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Data from: Root functional parameters predict fine root decomposability at the community level


Prieto, Iván; Stokes, Alexia; Roumet, Catherine (2017), Data from: Root functional parameters predict fine root decomposability at the community level, Dryad, Dataset,


1. Root quality is one of the main drivers of fine root decomposition, an important process controlling soil carbon (C) and nutrient cycling in most terrestrial ecosystems. Root quality is defined by chemical and morphological traits, which differ across species and thus communities. This trait variation is assumed to follow a trade-off between resource acquisition and conservation (i.e. the root economics spectrum). To what extent root quality or the economics spectrum influence fine root decomposition rates at the community level remains poorly understood, particularly within the context of land use change. 2. Changes in land use induce shifts in plant community composition, which also affect root distribution within the soil profile, resulting in changes in root quality. We hypothesize that at the community level, i) root decomposability is driven by community root functional parameters (i.e. root traits measured at the community level), ii) changes in root functional parameters among land use types and with soil depth translate into changes in root decomposability. 3. We collected shallow and deep fine roots (< 2 mm) from 20 plant communities across contrasting land use types in 7 sites worldwide, ranging from agricultural crops to natural forests and determined their decomposition rate in standard conditions. Fine root quality was related to known values of functional parameters for these communities, including carbon (C), nitrogen (N) and lignin concentrations. 4. A combination of chemical functional parameters (lignin, C and N concentrations) best explained root decomposition rates at the community level, whereas root economics remained a poorer predictor of decomposability rates. Among land use gradients, roots from agricultural and agroforestry communities decomposed faster than roots from forest sites. Across and within plant communities, a consistently greater decomposability in shallow roots was observed. Both land use and depth effects were explained by changes in root chemical traits at the community level. 5. Synthesis. Our results suggest that the conversion of plant communities from forests to agricultural lands leads to changes in root functional parameters, that drastically increase root decomposition rates and may lead to major soil C losses, especially in shallow soil layers.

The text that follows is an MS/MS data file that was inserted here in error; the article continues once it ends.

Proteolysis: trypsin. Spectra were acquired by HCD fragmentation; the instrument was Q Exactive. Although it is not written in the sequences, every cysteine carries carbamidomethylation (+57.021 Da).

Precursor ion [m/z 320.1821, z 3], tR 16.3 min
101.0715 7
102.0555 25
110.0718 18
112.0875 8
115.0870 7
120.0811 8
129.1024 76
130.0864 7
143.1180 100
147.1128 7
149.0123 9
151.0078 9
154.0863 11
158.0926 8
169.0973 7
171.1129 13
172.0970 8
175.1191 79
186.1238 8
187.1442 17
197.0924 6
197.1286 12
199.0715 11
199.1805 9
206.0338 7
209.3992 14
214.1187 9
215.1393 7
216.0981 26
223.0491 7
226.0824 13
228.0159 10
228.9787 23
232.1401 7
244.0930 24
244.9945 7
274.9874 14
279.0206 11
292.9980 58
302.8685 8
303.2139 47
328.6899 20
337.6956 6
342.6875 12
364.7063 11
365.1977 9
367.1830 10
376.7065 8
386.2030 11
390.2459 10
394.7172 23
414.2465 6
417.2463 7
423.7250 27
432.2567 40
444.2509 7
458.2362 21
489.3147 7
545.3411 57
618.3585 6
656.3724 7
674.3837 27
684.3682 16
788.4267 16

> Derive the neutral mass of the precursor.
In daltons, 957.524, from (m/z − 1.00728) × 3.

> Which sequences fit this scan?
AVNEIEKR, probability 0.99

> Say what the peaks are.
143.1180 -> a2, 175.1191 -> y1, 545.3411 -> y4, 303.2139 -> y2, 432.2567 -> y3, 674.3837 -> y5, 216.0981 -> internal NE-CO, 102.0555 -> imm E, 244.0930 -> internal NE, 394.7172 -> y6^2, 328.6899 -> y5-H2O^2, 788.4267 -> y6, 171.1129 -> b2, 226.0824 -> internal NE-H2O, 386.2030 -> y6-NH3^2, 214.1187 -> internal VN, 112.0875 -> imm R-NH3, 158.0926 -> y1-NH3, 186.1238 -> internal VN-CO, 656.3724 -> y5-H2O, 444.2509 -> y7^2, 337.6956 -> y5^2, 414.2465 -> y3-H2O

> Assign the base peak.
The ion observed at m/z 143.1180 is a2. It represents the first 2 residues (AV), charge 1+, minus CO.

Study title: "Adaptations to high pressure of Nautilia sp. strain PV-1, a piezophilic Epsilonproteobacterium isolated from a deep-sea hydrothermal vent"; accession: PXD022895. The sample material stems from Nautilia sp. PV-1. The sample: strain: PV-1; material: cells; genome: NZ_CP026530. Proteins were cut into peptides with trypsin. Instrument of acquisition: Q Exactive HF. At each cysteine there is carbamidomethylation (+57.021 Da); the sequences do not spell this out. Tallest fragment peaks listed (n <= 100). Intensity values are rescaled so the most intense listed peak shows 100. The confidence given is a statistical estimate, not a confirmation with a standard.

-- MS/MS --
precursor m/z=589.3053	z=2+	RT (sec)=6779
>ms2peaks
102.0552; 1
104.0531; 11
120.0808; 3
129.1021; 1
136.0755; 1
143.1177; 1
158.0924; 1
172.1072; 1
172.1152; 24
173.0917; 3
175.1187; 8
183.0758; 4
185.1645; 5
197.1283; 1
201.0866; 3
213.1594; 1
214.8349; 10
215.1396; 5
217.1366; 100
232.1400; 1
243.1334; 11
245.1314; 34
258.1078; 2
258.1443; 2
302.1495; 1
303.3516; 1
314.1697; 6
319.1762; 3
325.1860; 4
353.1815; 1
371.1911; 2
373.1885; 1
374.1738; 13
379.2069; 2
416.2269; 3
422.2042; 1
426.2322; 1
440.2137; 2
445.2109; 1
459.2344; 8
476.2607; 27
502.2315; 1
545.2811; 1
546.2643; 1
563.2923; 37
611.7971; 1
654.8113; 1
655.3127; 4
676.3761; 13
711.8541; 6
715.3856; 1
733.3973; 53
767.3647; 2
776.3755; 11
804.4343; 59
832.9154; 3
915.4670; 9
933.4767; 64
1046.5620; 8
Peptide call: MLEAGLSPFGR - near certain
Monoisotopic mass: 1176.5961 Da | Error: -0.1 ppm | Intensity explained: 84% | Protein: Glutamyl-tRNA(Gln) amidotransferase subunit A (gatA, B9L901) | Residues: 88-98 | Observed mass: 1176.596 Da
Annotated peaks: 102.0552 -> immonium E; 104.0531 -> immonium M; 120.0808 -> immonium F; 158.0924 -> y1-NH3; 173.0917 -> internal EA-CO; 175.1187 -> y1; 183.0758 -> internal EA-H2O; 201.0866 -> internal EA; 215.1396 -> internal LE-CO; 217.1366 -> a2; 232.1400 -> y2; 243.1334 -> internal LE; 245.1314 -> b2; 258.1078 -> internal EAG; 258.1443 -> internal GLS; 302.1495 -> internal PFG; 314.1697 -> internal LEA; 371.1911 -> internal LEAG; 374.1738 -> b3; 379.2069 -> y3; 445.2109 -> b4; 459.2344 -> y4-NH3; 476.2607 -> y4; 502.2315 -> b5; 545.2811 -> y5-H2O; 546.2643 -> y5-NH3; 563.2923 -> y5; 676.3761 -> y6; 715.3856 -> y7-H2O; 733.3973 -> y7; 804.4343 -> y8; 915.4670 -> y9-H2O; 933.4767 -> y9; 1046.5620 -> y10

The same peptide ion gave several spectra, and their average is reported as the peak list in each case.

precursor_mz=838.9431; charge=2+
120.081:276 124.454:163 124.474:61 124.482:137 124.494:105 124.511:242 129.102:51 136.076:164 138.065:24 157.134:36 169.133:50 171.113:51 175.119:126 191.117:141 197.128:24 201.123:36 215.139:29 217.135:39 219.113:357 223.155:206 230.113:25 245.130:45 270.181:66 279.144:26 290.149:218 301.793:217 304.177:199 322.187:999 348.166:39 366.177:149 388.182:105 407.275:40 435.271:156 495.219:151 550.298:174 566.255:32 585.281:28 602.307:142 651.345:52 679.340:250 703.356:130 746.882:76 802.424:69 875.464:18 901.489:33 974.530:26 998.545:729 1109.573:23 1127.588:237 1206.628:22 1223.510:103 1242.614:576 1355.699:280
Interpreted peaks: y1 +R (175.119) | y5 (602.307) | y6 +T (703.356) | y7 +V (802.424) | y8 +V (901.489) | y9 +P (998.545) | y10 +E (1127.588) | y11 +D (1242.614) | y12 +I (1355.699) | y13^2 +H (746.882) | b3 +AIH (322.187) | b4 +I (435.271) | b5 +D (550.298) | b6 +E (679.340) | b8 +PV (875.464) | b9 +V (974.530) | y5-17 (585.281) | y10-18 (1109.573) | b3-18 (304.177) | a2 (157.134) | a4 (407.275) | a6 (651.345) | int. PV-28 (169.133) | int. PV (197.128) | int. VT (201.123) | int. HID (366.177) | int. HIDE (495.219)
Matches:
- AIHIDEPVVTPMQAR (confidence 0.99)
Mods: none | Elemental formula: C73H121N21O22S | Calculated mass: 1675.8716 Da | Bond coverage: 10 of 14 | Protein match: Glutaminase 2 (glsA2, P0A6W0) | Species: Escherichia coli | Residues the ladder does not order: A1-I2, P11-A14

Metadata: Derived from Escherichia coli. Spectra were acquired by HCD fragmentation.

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Costa Rica